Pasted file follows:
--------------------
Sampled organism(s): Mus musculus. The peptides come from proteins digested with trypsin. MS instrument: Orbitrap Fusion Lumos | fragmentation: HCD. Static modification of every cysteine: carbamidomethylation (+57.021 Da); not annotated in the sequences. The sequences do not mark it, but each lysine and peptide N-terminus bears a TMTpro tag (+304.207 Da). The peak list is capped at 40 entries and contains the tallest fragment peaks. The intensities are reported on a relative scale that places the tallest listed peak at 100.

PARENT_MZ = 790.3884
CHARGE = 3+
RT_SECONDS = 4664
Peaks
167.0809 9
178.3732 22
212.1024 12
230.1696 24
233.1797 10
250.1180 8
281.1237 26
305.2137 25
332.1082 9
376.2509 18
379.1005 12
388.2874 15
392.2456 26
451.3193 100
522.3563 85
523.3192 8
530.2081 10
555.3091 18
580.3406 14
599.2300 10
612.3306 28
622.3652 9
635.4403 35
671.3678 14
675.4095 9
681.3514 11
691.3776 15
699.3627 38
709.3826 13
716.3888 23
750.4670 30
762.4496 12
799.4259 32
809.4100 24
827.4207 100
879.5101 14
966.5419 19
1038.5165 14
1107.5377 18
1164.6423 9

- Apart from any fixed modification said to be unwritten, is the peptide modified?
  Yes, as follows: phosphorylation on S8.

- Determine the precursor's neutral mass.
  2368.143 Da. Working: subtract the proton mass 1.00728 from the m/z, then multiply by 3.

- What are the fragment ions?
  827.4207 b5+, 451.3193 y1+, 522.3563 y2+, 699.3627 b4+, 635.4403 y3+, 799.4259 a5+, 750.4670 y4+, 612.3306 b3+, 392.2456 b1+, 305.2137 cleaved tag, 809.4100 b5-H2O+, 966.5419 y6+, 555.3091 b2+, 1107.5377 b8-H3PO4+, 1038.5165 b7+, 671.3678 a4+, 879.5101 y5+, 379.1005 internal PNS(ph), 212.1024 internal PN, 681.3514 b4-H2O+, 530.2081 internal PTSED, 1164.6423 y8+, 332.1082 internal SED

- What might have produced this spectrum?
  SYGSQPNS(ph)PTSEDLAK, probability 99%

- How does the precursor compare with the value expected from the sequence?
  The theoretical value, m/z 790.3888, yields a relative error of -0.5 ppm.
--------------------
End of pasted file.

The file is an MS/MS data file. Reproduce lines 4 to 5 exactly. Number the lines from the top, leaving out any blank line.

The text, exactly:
RT_SECONDS = 4664
Peaks